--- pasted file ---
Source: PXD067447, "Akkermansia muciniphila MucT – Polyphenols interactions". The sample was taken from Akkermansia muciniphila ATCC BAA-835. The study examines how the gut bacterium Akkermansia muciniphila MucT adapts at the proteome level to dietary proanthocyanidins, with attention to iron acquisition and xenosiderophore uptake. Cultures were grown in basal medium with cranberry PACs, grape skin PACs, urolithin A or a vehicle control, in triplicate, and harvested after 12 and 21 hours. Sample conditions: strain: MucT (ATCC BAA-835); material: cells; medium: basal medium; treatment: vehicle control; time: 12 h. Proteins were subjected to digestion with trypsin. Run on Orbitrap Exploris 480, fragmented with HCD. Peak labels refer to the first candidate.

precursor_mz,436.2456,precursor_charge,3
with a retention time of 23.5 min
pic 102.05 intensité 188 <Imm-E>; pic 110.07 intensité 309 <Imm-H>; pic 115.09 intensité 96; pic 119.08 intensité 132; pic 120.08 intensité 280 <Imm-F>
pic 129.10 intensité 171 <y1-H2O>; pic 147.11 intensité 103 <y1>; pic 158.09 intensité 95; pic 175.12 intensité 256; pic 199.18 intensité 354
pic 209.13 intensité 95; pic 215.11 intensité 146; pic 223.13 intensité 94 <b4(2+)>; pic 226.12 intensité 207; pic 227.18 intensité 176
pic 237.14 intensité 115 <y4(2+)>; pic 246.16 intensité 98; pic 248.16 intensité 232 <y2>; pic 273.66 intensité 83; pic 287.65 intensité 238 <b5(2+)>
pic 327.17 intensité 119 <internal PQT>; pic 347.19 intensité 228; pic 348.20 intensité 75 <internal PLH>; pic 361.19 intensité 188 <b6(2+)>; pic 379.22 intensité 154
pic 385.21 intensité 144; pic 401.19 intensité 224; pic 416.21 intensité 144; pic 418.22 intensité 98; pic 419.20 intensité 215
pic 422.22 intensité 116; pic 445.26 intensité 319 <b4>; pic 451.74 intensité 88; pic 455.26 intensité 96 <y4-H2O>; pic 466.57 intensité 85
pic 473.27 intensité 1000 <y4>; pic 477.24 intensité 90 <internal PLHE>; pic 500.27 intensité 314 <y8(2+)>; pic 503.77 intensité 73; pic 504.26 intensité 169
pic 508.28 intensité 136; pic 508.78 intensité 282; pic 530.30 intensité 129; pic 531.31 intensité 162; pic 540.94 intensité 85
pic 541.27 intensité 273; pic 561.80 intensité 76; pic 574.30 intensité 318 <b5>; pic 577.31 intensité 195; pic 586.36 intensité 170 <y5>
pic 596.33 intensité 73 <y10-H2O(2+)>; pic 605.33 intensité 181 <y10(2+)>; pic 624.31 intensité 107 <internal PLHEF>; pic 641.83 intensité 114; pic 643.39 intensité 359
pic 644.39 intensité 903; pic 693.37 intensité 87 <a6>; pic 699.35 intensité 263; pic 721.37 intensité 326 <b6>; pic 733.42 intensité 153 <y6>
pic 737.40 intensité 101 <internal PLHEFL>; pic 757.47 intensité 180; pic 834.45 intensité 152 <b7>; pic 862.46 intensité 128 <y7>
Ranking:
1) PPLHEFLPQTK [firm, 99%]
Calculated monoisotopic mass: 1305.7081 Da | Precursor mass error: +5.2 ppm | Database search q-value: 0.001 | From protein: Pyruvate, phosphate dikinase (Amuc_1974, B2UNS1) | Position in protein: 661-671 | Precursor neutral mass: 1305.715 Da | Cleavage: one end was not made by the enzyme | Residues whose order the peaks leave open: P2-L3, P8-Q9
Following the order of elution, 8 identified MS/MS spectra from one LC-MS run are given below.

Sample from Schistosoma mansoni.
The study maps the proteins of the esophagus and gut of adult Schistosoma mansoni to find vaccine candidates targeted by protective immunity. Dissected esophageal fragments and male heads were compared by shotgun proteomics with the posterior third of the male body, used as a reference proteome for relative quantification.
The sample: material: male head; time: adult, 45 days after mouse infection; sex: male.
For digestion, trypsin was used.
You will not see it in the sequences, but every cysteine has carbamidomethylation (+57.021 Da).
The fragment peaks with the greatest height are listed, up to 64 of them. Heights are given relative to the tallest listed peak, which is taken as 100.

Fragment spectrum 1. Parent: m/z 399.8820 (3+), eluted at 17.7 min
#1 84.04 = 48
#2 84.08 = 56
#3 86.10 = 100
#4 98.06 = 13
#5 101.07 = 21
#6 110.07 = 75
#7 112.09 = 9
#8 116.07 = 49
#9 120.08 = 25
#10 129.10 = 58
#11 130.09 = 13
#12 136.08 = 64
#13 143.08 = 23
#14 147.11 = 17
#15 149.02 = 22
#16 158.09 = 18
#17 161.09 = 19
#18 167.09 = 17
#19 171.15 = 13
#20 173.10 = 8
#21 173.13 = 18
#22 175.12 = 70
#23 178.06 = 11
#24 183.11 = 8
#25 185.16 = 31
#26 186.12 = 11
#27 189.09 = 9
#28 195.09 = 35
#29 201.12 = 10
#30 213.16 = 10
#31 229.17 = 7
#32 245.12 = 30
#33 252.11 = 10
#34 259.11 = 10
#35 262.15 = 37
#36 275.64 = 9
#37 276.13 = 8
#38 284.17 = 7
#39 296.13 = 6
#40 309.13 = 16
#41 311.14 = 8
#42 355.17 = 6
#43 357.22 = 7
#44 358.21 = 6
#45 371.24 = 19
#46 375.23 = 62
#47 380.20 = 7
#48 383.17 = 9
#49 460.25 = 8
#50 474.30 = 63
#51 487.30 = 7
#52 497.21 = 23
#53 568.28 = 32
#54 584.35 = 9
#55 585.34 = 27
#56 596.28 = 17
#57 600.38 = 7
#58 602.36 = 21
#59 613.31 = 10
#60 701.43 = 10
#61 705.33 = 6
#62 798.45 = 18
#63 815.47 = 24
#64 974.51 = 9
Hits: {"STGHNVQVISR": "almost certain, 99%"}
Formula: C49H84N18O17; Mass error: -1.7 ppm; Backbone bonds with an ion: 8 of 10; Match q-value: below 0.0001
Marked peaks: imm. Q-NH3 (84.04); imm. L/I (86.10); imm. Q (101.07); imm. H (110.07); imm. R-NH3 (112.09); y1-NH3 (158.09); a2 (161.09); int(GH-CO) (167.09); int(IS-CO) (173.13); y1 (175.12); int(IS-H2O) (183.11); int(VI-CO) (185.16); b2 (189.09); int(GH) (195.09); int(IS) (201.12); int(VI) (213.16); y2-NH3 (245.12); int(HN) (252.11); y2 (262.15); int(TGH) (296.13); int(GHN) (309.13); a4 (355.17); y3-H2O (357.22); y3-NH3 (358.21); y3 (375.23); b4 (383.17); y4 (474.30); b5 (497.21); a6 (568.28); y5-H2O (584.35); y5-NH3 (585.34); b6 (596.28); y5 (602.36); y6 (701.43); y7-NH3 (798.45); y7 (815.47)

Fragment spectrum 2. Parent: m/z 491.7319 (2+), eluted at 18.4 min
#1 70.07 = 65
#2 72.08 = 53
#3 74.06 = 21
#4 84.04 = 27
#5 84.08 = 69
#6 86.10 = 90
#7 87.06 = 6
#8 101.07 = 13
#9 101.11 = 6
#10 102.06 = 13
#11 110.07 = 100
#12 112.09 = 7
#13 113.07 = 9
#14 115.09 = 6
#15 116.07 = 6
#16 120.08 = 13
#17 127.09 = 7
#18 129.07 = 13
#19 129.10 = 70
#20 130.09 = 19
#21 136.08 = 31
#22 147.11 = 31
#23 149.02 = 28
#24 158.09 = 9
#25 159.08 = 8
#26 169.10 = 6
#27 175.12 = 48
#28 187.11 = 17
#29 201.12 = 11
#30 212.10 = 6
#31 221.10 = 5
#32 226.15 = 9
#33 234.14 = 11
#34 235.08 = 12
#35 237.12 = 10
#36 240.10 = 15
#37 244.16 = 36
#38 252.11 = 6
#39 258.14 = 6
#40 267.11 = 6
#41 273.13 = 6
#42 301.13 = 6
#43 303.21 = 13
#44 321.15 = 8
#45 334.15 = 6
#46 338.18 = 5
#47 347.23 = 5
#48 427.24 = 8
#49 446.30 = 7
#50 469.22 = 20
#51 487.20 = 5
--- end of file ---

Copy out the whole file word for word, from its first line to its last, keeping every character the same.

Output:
Source: PXD067447, "Akkermansia muciniphila MucT – Polyphenols interactions". The sample was taken from Akkermansia muciniphila ATCC BAA-835. The study examines how the gut bacterium Akkermansia muciniphila MucT adapts at the proteome level to dietary proanthocyanidins, with attention to iron acquisition and xenosiderophore uptake. Cultures were grown in basal medium with cranberry PACs, grape skin PACs, urolithin A or a vehicle control, in triplicate, and harvested after 12 and 21 hours. Sample conditions: strain: MucT (ATCC BAA-835); material: cells; medium: basal medium; treatment: vehicle control; time: 12 h. Proteins were subjected to digestion with trypsin. Run on Orbitrap Exploris 480, fragmented with HCD. Peak labels refer to the first candidate.

precursor_mz,436.2456,precursor_charge,3
with a retention time of 23.5 min
pic 102.05 intensité 188 <Imm-E>; pic 110.07 intensité 309 <Imm-H>; pic 115.09 intensité 96; pic 119.08 intensité 132; pic 120.08 intensité 280 <Imm-F>
pic 129.10 intensité 171 <y1-H2O>; pic 147.11 intensité 103 <y1>; pic 158.09 intensité 95; pic 175.12 intensité 256; pic 199.18 intensité 354
pic 209.13 intensité 95; pic 215.11 intensité 146; pic 223.13 intensité 94 <b4(2+)>; pic 226.12 intensité 207; pic 227.18 intensité 176
pic 237.14 intensité 115 <y4(2+)>; pic 246.16 intensité 98; pic 248.16 intensité 232 <y2>; pic 273.66 intensité 83; pic 287.65 intensité 238 <b5(2+)>
pic 327.17 intensité 119 <internal PQT>; pic 347.19 intensité 228; pic 348.20 intensité 75 <internal PLH>; pic 361.19 intensité 188 <b6(2+)>; pic 379.22 intensité 154
pic 385.21 intensité 144; pic 401.19 intensité 224; pic 416.21 intensité 144; pic 418.22 intensité 98; pic 419.20 intensité 215
pic 422.22 intensité 116; pic 445.26 intensité 319 <b4>; pic 451.74 intensité 88; pic 455.26 intensité 96 <y4-H2O>; pic 466.57 intensité 85
pic 473.27 intensité 1000 <y4>; pic 477.24 intensité 90 <internal PLHE>; pic 500.27 intensité 314 <y8(2+)>; pic 503.77 intensité 73; pic 504.26 intensité 169
pic 508.28 intensité 136; pic 508.78 intensité 282; pic 530.30 intensité 129; pic 531.31 intensité 162; pic 540.94 intensité 85
pic 541.27 intensité 273; pic 561.80 intensité 76; pic 574.30 intensité 318 <b5>; pic 577.31 intensité 195; pic 586.36 intensité 170 <y5>
pic 596.33 intensité 73 <y10-H2O(2+)>; pic 605.33 intensité 181 <y10(2+)>; pic 624.31 intensité 107 <internal PLHEF>; pic 641.83 intensité 114; pic 643.39 intensité 359
pic 644.39 intensité 903; pic 693.37 intensité 87 <a6>; pic 699.35 intensité 263; pic 721.37 intensité 326 <b6>; pic 733.42 intensité 153 <y6>
pic 737.40 intensité 101 <internal PLHEFL>; pic 757.47 intensité 180; pic 834.45 intensité 152 <b7>; pic 862.46 intensité 128 <y7>
Ranking:
1) PPLHEFLPQTK [firm, 99%]
Calculated monoisotopic mass: 1305.7081 Da | Precursor mass error: +5.2 ppm | Database search q-value: 0.001 | From protein: Pyruvate, phosphate dikinase (Amuc_1974, B2UNS1) | Position in protein: 661-671 | Precursor neutral mass: 1305.715 Da | Cleavage: one end was not made by the enzyme | Residues whose order the peaks leave open: P2-L3, P8-Q9
Following the order of elution, 8 identified MS/MS spectra from one LC-MS run are given below.

Sample from Schistosoma mansoni.
The study maps the proteins of the esophagus and gut of adult Schistosoma mansoni to find vaccine candidates targeted by protective immunity. Dissected esophageal fragments and male heads were compared by shotgun proteomics with the posterior third of the male body, used as a reference proteome for relative quantification.
The sample: material: male head; time: adult, 45 days after mouse infection; sex: male.
For digestion, trypsin was used.
You will not see it in the sequences, but every cysteine has carbamidomethylation (+57.021 Da).
The fragment peaks with the greatest height are listed, up to 64 of them. Heights are given relative to the tallest listed peak, which is taken as 100.

Fragment spectrum 1. Parent: m/z 399.8820 (3+), eluted at 17.7 min
#1 84.04 = 48
#2 84.08 = 56
#3 86.10 = 100
#4 98.06 = 13
#5 101.07 = 21
#6 110.07 = 75
#7 112.09 = 9
#8 116.07 = 49
#9 120.08 = 25
#10 129.10 = 58
#11 130.09 = 13
#12 136.08 = 64
#13 143.08 = 23
#14 147.11 = 17
#15 149.02 = 22
#16 158.09 = 18
#17 161.09 = 19
#18 167.09 = 17
#19 171.15 = 13
#20 173.10 = 8
#21 173.13 = 18
#22 175.12 = 70
#23 178.06 = 11
#24 183.11 = 8
#25 185.16 = 31
#26 186.12 = 11
#27 189.09 = 9
#28 195.09 = 35
#29 201.12 = 10
#30 213.16 = 10
#31 229.17 = 7
#32 245.12 = 30
#33 252.11 = 10
#34 259.11 = 10
#35 262.15 = 37
#36 275.64 = 9
#37 276.13 = 8
#38 284.17 = 7
#39 296.13 = 6
#40 309.13 = 16
#41 311.14 = 8
#42 355.17 = 6
#43 357.22 = 7
#44 358.21 = 6
#45 371.24 = 19
#46 375.23 = 62
#47 380.20 = 7
#48 383.17 = 9
#49 460.25 = 8
#50 474.30 = 63
#51 487.30 = 7
#52 497.21 = 23
#53 568.28 = 32
#54 584.35 = 9
#55 585.34 = 27
#56 596.28 = 17
#57 600.38 = 7
#58 602.36 = 21
#59 613.31 = 10
#60 701.43 = 10
#61 705.33 = 6
#62 798.45 = 18
#63 815.47 = 24
#64 974.51 = 9
Hits: {"STGHNVQVISR": "almost certain, 99%"}
Formula: C49H84N18O17; Mass error: -1.7 ppm; Backbone bonds with an ion: 8 of 10; Match q-value: below 0.0001
Marked peaks: imm. Q-NH3 (84.04); imm. L/I (86.10); imm. Q (101.07); imm. H (110.07); imm. R-NH3 (112.09); y1-NH3 (158.09); a2 (161.09); int(GH-CO) (167.09); int(IS-CO) (173.13); y1 (175.12); int(IS-H2O) (183.11); int(VI-CO) (185.16); b2 (189.09); int(GH) (195.09); int(IS) (201.12); int(VI) (213.16); y2-NH3 (245.12); int(HN) (252.11); y2 (262.15); int(TGH) (296.13); int(GHN) (309.13); a4 (355.17); y3-H2O (357.22); y3-NH3 (358.21); y3 (375.23); b4 (383.17); y4 (474.30); b5 (497.21); a6 (568.28); y5-H2O (584.35); y5-NH3 (585.34); b6 (596.28); y5 (602.36); y6 (701.43); y7-NH3 (798.45); y7 (815.47)

Fragment spectrum 2. Parent: m/z 491.7319 (2+), eluted at 18.4 min
#1 70.07 = 65
#2 72.08 = 53
#3 74.06 = 21
#4 84.04 = 27
#5 84.08 = 69
#6 86.10 = 90
#7 87.06 = 6
#8 101.07 = 13
#9 101.11 = 6
#10 102.06 = 13
#11 110.07 = 100
#12 112.09 = 7
#13 113.07 = 9
#14 115.09 = 6
#15 116.07 = 6
#16 120.08 = 13
#17 127.09 = 7
#18 129.07 = 13
#19 129.10 = 70
#20 130.09 = 19
#21 136.08 = 31
#22 147.11 = 31
#23 149.02 = 28
#24 158.09 = 9
#25 159.08 = 8
#26 169.10 = 6
#27 175.12 = 48
#28 187.11 = 17
#29 201.12 = 11
#30 212.10 = 6
#31 221.10 = 5
#32 226.15 = 9
#33 234.14 = 11
#34 235.08 = 12
#35 237.12 = 10
#36 240.10 = 15
#37 244.16 = 36
#38 252.11 = 6
#39 258.14 = 6
#40 267.11 = 6
#41 273.13 = 6
#42 301.13 = 6
#43 303.21 = 13
#44 321.15 = 8
#45 334.15 = 6
#46 338.18 = 5
#47 347.23 = 5
#48 427.24 = 8
#49 446.30 = 7
#50 469.22 = 20
#51 487.20 = 5